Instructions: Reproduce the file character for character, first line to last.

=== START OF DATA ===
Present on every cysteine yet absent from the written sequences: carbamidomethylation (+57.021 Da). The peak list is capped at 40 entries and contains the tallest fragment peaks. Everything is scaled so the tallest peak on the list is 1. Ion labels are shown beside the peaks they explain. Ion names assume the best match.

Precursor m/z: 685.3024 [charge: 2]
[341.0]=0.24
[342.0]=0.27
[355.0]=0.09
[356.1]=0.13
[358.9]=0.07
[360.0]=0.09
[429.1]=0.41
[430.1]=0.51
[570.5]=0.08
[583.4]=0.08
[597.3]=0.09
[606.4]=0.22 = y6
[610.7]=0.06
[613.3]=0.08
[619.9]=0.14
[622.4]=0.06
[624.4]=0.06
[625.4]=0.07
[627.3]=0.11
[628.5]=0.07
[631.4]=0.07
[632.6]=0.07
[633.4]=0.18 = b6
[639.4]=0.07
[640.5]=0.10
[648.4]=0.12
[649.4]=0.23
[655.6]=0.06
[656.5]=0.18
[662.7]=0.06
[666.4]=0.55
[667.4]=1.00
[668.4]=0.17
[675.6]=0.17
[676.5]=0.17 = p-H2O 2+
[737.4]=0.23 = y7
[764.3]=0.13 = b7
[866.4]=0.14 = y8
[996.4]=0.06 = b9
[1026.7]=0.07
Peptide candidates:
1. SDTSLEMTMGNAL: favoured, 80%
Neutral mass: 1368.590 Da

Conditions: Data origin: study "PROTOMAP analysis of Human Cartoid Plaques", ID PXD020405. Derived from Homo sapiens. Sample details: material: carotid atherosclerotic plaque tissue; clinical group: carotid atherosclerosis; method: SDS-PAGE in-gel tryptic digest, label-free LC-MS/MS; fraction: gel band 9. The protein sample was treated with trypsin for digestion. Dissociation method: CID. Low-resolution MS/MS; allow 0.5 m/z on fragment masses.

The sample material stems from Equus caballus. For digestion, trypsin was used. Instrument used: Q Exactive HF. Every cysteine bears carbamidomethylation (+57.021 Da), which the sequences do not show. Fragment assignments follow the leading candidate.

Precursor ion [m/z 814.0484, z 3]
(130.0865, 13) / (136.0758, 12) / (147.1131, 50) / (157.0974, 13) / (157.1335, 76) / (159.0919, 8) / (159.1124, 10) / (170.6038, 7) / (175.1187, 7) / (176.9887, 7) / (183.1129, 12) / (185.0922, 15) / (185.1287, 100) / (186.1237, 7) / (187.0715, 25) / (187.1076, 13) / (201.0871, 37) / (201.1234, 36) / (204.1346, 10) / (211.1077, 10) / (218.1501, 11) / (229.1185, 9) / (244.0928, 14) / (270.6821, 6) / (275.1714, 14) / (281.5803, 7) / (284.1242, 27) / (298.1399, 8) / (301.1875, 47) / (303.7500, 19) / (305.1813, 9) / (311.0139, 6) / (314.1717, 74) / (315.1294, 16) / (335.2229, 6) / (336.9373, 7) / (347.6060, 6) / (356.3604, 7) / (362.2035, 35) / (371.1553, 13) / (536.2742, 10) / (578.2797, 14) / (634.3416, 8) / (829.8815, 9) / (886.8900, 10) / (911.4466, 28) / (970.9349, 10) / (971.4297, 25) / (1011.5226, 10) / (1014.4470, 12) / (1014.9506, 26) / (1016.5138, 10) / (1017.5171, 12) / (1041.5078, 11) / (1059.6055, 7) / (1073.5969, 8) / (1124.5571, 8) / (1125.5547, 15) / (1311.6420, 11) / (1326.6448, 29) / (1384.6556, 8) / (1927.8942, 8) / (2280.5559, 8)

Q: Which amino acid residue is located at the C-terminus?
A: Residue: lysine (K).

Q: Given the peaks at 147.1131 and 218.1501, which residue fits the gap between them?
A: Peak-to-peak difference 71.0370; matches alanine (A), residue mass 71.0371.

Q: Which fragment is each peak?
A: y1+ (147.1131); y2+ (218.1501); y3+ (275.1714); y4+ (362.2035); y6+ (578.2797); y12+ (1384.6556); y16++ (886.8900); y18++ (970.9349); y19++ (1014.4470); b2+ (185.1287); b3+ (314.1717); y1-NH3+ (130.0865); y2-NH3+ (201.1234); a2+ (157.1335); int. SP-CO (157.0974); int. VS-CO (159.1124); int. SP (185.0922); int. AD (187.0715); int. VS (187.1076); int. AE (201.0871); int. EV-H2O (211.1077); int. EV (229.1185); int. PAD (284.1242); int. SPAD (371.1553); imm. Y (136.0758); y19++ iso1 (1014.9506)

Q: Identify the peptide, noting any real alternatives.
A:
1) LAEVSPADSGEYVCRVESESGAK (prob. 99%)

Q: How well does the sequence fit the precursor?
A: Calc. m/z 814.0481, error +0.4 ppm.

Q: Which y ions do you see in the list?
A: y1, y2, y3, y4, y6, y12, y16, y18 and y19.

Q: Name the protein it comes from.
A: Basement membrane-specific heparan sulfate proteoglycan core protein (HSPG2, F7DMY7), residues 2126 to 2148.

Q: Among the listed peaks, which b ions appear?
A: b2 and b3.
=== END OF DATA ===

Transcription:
Present on every cysteine yet absent from the written sequences: carbamidomethylation (+57.021 Da). The peak list is capped at 40 entries and contains the tallest fragment peaks. Everything is scaled so the tallest peak on the list is 1. Ion labels are shown beside the peaks they explain. Ion names assume the best match.

Precursor m/z: 685.3024 [charge: 2]
[341.0]=0.24
[342.0]=0.27
[355.0]=0.09
[356.1]=0.13
[358.9]=0.07
[360.0]=0.09
[429.1]=0.41
[430.1]=0.51
[570.5]=0.08
[583.4]=0.08
[597.3]=0.09
[606.4]=0.22 = y6
[610.7]=0.06
[613.3]=0.08
[619.9]=0.14
[622.4]=0.06
[624.4]=0.06
[625.4]=0.07
[627.3]=0.11
[628.5]=0.07
[631.4]=0.07
[632.6]=0.07
[633.4]=0.18 = b6
[639.4]=0.07
[640.5]=0.10
[648.4]=0.12
[649.4]=0.23
[655.6]=0.06
[656.5]=0.18
[662.7]=0.06
[666.4]=0.55
[667.4]=1.00
[668.4]=0.17
[675.6]=0.17
[676.5]=0.17 = p-H2O 2+
[737.4]=0.23 = y7
[764.3]=0.13 = b7
[866.4]=0.14 = y8
[996.4]=0.06 = b9
[1026.7]=0.07
Peptide candidates:
1. SDTSLEMTMGNAL: favoured, 80%
Neutral mass: 1368.590 Da

Conditions: Data origin: study "PROTOMAP analysis of Human Cartoid Plaques", ID PXD020405. Derived from Homo sapiens. Sample details: material: carotid atherosclerotic plaque tissue; clinical group: carotid atherosclerosis; method: SDS-PAGE in-gel tryptic digest, label-free LC-MS/MS; fraction: gel band 9. The protein sample was treated with trypsin for digestion. Dissociation method: CID. Low-resolution MS/MS; allow 0.5 m/z on fragment masses.

The sample material stems from Equus caballus. For digestion, trypsin was used. Instrument used: Q Exactive HF. Every cysteine bears carbamidomethylation (+57.021 Da), which the sequences do not show. Fragment assignments follow the leading candidate.

Precursor ion [m/z 814.0484, z 3]
(130.0865, 13) / (136.0758, 12) / (147.1131, 50) / (157.0974, 13) / (157.1335, 76) / (159.0919, 8) / (159.1124, 10) / (170.6038, 7) / (175.1187, 7) / (176.9887, 7) / (183.1129, 12) / (185.0922, 15) / (185.1287, 100) / (186.1237, 7) / (187.0715, 25) / (187.1076, 13) / (201.0871, 37) / (201.1234, 36) / (204.1346, 10) / (211.1077, 10) / (218.1501, 11) / (229.1185, 9) / (244.0928, 14) / (270.6821, 6) / (275.1714, 14) / (281.5803, 7) / (284.1242, 27) / (298.1399, 8) / (301.1875, 47) / (303.7500, 19) / (305.1813, 9) / (311.0139, 6) / (314.1717, 74) / (315.1294, 16) / (335.2229, 6) / (336.9373, 7) / (347.6060, 6) / (356.3604, 7) / (362.2035, 35) / (371.1553, 13) / (536.2742, 10) / (578.2797, 14) / (634.3416, 8) / (829.8815, 9) / (886.8900, 10) / (911.4466, 28) / (970.9349, 10) / (971.4297, 25) / (1011.5226, 10) / (1014.4470, 12) / (1014.9506, 26) / (1016.5138, 10) / (1017.5171, 12) / (1041.5078, 11) / (1059.6055, 7) / (1073.5969, 8) / (1124.5571, 8) / (1125.5547, 15) / (1311.6420, 11) / (1326.6448, 29) / (1384.6556, 8) / (1927.8942, 8) / (2280.5559, 8)

Q: Which amino acid residue is located at the C-terminus?
A: Residue: lysine (K).

Q: Given the peaks at 147.1131 and 218.1501, which residue fits the gap between them?
A: Peak-to-peak difference 71.0370; matches alanine (A), residue mass 71.0371.

Q: Which fragment is each peak?
A: y1+ (147.1131); y2+ (218.1501); y3+ (275.1714); y4+ (362.2035); y6+ (578.2797); y12+ (1384.6556); y16++ (886.8900); y18++ (970.9349); y19++ (1014.4470); b2+ (185.1287); b3+ (314.1717); y1-NH3+ (130.0865); y2-NH3+ (201.1234); a2+ (157.1335); int. SP-CO (157.0974); int. VS-CO (159.1124); int. SP (185.0922); int. AD (187.0715); int. VS (187.1076); int. AE (201.0871); int. EV-H2O (211.1077); int. EV (229.1185); int. PAD (284.1242); int. SPAD (371.1553); imm. Y (136.0758); y19++ iso1 (1014.9506)

Q: Identify the peptide, noting any real alternatives.
A:
1) LAEVSPADSGEYVCRVESESGAK (prob. 99%)

Q: How well does the sequence fit the precursor?
A: Calc. m/z 814.0481, error +0.4 ppm.

Q: Which y ions do you see in the list?
A: y1, y2, y3, y4, y6, y12, y16, y18 and y19.

Q: Name the protein it comes from.
A: Basement membrane-specific heparan sulfate proteoglycan core protein (HSPG2, F7DMY7), residues 2126 to 2148.

Q: Among the listed peaks, which b ions appear?
A: b2 and b3.